Togo (2019) Film Review- How Historically Accurate is the Film? Is Balto a Fake?

Synopsis

Leonhard Seppala leads a team of sled dogs across the wintry Alaskan tundra in 1925.

Initial release: December 20, 2019

DirectorEricson CoreBudget: 40 million USD

Music composed byMark Isham

NominationsWriters Guild of America Award for Television: Long Form – Original

My Review

Togo was the first original Disney Plus movie I watched, and it set the bar high for any future original films. This movie is so well crafted, and it will have you both crying and sitting in suspense at several points throughout the film.

My favorite element of this film is the plot and storyline. There are very few movies that come full circle at the end, leaving the audience satisfied. However, this is DEFINTIELY one of those films. Every plot point and action came together beautifully, and the film led the audience down a constructed and well-organized plot. Every single scene fit in perfectly with the ones before it and after, and this created such a smooth flow throughout the entire film. Which created an overall environment for me where I forgot I was watching a film because I was sucked in and invested into the plot.

The other magnificent element of this film was the camera work and color grading. The film has an overall smooth and realistic look to it. The scenes in the Alaskan wilderness look so real and lifelike it feels as if you’re there in the snow with Seppala and his sled dogs. Every aspect of this film plot wise, visually, music, and editing came together flawlessly and compliment each other perfectly.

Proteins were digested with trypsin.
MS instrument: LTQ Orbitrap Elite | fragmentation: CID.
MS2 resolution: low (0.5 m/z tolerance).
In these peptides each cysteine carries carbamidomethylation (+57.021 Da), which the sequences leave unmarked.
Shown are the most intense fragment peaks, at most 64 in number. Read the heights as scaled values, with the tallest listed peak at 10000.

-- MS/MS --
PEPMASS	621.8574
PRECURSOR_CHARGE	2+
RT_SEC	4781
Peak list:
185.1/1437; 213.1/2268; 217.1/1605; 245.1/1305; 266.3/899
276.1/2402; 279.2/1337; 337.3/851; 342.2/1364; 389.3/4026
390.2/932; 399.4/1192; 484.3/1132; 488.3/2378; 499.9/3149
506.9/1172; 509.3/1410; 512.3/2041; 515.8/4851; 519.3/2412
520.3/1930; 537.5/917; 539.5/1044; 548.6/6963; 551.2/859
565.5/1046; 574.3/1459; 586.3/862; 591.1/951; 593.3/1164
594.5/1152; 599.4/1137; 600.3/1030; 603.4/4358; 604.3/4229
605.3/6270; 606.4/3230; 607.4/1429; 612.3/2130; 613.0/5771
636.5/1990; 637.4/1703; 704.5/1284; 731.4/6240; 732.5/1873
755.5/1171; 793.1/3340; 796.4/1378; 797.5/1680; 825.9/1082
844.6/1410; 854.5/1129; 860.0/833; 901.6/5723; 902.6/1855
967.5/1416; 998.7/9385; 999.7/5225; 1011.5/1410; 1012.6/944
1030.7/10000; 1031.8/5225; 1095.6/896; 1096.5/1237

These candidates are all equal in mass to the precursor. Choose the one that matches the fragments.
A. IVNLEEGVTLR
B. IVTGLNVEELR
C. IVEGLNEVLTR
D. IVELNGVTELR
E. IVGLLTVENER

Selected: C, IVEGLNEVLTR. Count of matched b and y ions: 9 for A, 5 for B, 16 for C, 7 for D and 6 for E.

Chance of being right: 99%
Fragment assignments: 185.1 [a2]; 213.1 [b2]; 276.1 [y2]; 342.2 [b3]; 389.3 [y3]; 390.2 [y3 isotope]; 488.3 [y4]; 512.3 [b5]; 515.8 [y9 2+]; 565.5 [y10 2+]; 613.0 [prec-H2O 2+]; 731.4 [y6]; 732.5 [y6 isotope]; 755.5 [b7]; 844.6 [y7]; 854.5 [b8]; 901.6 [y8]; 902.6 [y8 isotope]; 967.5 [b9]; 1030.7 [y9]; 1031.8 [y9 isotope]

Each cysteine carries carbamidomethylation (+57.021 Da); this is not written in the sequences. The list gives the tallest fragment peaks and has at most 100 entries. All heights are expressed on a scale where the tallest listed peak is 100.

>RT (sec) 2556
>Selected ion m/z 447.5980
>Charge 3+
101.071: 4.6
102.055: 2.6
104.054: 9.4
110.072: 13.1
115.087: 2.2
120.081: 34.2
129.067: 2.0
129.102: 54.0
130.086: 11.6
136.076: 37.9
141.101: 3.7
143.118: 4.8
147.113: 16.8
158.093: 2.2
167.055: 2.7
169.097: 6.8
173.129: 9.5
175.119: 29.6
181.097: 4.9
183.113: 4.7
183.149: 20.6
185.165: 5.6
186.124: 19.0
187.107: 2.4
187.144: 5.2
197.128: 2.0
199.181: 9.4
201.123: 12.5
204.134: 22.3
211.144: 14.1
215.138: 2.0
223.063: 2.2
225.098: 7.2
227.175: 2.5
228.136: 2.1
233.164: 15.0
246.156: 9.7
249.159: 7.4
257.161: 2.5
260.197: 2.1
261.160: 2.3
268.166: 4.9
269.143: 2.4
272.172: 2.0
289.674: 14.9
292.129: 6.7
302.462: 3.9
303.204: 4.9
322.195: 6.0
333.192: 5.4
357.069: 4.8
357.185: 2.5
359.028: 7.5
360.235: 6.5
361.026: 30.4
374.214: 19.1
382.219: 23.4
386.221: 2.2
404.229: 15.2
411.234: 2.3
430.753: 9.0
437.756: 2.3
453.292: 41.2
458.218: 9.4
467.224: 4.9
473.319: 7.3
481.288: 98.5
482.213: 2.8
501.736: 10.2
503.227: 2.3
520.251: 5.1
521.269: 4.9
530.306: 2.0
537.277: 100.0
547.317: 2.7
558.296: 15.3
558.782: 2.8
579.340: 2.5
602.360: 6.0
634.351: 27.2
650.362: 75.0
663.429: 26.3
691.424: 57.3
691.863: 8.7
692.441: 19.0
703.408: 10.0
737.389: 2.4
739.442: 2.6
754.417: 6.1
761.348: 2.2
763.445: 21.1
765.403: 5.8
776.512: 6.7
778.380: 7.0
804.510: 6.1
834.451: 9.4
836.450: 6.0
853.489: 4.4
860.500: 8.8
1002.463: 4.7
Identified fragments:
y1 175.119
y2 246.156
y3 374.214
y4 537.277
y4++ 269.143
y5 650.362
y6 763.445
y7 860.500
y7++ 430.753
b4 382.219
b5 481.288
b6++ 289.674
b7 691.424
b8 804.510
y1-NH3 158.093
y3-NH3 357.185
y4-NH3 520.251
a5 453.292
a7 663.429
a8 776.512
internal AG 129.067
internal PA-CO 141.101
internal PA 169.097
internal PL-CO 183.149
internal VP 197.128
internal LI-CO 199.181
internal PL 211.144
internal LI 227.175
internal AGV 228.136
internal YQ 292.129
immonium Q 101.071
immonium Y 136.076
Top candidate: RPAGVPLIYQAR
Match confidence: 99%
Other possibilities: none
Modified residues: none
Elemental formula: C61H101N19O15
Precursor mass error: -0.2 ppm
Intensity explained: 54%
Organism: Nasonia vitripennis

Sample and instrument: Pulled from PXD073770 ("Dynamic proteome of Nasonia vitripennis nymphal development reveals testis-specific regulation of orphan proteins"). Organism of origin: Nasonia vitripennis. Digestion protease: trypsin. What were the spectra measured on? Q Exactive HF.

When I first saw this film and read its description I was immediately intrigued. I have been to Alaska and have volunteered at the famous Iditarod dogsled race, and while I heard Baltos name mentioned many times, I have never heard about Togo until watching this film. After watching this film, I immediately began researching its historical accuracy and found it was pretty much spot on. There are only two major differences between the film and real like that I could find. The first is that Leonhard Seppala had a young daughter in real life, which increased his desire for survival. The second is that in real life Seppala’s track with his team across the frozen sea was actually much more suspenseful and treacherous than the film showed. According to Seppala’s account, the rope connecting Togo to the rest of the team completely snapped and fell into the icy water. Togo bravely jumped into the water, grabbing the rope, wrapping it around himself, and pulling the team to safety. Overall, the film does an outstanding job of sticking to historical accuracy and this is something that goes extremely appreciated.

But that still holds the question of why Balto got all the recognition and fame while most people have never heard of Togo. In reality, Balto was the dog to complete the last section of the relay to deliver a medical serum and save a handful of sickly children. Therefore, at the finish line, Balto got all the photo ops and praise. That’s not to say Balto doesn’t deserve any recognition, in fact I’d say every dog and musher that aided in the relay deserves some. However, all the teams other than Seppala’s travelled an average of 31 miles each. While Seppala and his dog team travelled over 260 miles led by a twelve-year-old dog named Togo. Togo and his team faced the most dangerous treck and whether than any other team, and I believe this deserves lots of recognition.

My Rating

5 out of 5

I have not been this excited after watching a film in a long time. I highly recommend giving it a watch if you have access to Disney Plus. Especially so we can all educate ourselves on the historical serum run of 1925 and finally give Togo the recognition he deserves.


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